A rationale for studying and taking exams should present some explanation of how the so-called “mind” works. If you have a reasonably clear picture of mental operations, you can develop a philosophy of self-education to suit your own needs.
Very little is known about the precise way our minds function. There is even considerable objection to the use of the word “mind” because it implies something existing at a higher level than the sum of its parts. In its common-language usage, however, the term gives us a convenient handle, but we must not imagine that a mind is a thing.
A convenient way to instruct about what happens in mental activities is to employ an analogy. Assuming that the mind contains some sort of complex radar is obviously risky, yet there must be a mechanism slightly comparable to radar (plus a lot of other things).
To start at a simple level, we need to know something about the anatomy of the nervous system, although details would take us far beyond the scope of this book. Usually, mental activities are associated with the brain, spinal cord, and the neurons entering and leaving these two conspicuous organs. The neurons in hundreds of tight bundles (like telephone cables) are called nerves. Most people overlook the relationship of the nervous system to other organs of the body — not in the mechanical connections, but in the influence of secretions, fatigue, disease, and general tone. In other words, the nervous system does not exist alone; this is why sleep, for example, influences one’s mental performance. Other things which make a difference in the functioning of the nervous system are emotions, attitudes coming from the secretions of the male and female hormones, the food supply, the removal of wastes, the supply of oxygen, and the presence of foreign materials such as medicines and alcohol. Again, we are bordering upon areas not appropriate to this book, but the complexities of mental functioning can probably be guessed from the foregoing references, sketchy though they are.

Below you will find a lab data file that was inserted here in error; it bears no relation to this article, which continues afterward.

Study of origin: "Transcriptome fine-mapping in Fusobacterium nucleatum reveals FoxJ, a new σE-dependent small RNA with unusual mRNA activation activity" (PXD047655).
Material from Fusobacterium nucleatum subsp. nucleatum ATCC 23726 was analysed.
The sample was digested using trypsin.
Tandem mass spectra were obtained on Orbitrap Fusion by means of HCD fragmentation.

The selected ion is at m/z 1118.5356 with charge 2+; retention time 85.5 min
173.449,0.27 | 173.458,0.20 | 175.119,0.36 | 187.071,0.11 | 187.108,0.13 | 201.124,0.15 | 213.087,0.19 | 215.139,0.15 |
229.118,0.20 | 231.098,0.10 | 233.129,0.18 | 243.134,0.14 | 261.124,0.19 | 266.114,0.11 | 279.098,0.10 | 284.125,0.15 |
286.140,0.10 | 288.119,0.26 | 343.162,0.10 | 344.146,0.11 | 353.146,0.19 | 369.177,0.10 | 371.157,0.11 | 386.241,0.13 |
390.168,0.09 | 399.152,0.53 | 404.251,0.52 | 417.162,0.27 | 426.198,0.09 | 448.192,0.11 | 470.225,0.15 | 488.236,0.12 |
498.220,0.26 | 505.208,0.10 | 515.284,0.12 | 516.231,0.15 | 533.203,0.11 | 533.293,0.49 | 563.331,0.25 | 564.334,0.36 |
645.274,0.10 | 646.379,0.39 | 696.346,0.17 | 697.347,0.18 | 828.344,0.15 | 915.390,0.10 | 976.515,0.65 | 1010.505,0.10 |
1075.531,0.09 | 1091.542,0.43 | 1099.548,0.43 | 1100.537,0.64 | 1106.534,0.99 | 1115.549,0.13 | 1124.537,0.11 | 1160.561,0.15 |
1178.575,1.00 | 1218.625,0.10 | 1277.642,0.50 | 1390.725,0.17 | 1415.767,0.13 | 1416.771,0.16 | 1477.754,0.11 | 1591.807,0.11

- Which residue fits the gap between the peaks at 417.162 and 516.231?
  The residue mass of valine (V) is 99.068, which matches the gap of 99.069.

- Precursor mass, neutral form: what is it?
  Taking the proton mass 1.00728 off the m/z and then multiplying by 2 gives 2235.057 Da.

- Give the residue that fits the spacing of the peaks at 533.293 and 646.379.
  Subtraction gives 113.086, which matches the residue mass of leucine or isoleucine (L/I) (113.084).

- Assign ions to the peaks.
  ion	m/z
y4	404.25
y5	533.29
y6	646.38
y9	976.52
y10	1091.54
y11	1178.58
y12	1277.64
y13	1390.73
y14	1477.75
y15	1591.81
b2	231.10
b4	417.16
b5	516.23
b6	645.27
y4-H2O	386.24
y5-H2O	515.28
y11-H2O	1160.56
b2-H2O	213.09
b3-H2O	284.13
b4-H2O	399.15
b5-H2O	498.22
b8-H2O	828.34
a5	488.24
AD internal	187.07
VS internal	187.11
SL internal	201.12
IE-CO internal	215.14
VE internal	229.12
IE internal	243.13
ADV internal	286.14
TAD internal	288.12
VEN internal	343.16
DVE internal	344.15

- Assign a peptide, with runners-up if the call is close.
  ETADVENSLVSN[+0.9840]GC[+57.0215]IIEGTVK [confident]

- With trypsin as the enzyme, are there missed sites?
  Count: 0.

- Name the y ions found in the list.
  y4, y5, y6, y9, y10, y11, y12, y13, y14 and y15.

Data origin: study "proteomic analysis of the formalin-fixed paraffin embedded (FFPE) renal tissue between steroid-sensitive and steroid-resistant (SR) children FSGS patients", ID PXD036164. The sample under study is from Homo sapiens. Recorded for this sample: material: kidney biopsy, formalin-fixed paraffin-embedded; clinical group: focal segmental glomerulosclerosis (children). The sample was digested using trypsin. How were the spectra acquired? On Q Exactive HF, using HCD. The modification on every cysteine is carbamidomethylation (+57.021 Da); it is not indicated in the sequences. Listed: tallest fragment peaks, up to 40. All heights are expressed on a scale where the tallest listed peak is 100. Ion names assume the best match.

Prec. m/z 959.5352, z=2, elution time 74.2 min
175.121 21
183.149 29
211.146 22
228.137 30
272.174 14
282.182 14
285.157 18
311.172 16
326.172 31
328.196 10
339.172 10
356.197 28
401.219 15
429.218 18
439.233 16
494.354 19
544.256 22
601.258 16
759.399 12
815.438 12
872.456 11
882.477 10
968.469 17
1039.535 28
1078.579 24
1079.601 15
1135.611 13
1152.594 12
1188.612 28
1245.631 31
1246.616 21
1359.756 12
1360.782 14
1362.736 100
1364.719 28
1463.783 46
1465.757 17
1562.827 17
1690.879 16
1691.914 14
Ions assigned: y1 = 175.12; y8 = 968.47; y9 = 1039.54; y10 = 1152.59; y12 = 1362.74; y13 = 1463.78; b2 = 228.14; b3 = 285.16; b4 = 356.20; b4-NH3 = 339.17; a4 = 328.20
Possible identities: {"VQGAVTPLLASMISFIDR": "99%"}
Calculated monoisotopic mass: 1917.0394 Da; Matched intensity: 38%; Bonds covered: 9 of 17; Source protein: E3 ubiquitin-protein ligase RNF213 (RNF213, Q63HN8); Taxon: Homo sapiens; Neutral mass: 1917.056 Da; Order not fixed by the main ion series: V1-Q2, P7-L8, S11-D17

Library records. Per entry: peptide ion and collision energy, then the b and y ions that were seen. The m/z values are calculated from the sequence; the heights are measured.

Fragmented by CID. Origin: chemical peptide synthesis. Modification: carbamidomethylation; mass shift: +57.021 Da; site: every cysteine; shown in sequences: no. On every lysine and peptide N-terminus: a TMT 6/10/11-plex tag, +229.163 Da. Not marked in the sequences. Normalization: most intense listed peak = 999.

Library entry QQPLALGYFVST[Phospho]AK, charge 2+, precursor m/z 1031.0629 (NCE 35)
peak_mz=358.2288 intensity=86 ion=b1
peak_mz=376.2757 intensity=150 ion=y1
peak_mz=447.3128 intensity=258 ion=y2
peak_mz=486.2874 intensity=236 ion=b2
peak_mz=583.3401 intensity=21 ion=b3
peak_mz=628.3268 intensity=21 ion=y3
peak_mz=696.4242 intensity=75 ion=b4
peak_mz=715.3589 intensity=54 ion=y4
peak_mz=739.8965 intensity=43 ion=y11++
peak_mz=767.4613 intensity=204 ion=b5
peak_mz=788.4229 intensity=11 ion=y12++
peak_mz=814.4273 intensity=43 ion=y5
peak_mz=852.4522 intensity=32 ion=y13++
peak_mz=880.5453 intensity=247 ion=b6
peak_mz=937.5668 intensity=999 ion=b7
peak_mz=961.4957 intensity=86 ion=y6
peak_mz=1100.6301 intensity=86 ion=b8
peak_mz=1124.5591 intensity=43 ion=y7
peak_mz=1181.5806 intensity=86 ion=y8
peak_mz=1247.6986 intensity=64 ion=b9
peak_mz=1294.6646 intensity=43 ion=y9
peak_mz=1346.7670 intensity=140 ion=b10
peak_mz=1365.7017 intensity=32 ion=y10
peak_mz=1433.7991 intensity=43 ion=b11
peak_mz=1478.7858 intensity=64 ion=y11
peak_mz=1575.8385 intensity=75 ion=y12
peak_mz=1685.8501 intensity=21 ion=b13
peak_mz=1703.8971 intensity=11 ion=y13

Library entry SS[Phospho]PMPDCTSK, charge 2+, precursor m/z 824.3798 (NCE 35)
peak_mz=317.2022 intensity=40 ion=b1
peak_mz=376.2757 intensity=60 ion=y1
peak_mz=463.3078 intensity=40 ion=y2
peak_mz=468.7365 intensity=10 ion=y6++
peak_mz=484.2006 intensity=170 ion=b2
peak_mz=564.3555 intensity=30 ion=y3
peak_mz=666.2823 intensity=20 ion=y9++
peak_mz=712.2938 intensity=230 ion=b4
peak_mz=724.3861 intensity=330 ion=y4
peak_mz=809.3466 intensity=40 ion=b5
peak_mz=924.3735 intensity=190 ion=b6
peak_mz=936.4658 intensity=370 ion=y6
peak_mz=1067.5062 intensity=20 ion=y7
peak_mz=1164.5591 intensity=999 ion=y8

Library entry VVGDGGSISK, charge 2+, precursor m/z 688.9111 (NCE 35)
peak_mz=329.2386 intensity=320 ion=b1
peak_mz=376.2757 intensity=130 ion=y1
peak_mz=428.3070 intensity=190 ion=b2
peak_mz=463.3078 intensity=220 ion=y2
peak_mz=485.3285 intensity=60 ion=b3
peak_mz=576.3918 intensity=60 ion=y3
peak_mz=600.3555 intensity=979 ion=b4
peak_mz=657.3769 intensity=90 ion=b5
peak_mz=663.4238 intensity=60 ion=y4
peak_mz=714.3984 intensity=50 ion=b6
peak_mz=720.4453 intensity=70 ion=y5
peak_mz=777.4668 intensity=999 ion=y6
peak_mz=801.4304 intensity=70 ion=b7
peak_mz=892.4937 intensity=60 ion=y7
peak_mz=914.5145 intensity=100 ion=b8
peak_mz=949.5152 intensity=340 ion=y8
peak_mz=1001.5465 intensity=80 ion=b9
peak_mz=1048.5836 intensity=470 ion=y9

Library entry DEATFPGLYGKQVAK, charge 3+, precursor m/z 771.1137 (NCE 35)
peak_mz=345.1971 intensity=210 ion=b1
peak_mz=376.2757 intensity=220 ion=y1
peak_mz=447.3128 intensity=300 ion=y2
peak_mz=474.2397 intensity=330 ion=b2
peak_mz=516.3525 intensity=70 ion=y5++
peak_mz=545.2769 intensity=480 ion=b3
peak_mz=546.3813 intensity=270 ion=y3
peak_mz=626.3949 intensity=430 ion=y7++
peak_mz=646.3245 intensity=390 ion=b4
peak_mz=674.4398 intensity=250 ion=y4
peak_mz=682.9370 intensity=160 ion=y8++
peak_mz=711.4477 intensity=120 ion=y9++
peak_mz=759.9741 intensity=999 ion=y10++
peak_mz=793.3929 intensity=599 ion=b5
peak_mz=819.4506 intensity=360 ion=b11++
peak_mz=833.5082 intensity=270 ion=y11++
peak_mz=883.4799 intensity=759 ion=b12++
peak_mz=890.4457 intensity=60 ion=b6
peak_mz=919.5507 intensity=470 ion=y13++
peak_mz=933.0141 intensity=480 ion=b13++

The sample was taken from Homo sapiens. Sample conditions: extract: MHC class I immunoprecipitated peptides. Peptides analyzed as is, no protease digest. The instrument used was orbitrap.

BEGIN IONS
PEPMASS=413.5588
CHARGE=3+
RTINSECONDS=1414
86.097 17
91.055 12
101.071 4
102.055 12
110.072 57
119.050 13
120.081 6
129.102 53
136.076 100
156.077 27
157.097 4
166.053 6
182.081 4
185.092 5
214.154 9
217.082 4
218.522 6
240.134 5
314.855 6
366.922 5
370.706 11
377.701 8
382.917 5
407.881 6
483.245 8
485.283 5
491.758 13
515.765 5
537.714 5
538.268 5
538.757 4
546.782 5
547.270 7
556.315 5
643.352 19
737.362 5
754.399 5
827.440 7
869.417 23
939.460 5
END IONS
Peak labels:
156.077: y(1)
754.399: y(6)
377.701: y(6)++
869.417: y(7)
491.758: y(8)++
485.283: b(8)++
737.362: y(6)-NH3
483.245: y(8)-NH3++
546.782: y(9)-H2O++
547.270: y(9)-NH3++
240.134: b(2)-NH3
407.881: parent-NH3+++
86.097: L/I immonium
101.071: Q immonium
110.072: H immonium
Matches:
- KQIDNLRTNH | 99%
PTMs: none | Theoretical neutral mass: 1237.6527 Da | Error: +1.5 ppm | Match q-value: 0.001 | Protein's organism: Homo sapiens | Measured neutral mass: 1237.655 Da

In the brain alone, there are billions of neurons; each neuron consists of an extremely long and thin, wire-like, complex strand, and a bulky cell body near one end which has the function of maintaining the long fiber and, if necessary, in the case of neurons outside the brain, organizing a replacement (regeneration) if the distant part of the fiber dies, due to accident.